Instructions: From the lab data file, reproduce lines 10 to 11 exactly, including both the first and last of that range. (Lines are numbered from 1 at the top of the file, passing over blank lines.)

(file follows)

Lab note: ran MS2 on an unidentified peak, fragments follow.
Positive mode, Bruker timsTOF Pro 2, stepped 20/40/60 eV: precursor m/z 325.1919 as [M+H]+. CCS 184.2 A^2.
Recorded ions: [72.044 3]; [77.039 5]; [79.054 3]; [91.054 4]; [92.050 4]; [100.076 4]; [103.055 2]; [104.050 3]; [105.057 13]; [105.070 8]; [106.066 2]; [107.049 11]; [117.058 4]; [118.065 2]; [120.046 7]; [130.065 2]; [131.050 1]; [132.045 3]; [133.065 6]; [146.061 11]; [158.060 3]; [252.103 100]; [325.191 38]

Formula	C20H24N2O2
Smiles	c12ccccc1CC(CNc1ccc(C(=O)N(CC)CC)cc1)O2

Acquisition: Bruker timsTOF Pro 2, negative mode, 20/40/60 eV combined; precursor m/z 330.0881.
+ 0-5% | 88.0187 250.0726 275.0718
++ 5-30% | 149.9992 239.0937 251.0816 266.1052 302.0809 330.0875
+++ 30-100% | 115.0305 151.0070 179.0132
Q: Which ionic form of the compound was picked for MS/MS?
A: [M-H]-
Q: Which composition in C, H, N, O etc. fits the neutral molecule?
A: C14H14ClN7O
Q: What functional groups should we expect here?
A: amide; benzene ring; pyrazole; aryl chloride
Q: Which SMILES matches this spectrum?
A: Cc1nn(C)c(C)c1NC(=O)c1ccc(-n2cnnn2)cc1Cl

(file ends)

Q: Which ionic form of the compound was picked for MS/MS?
A: [M-H]-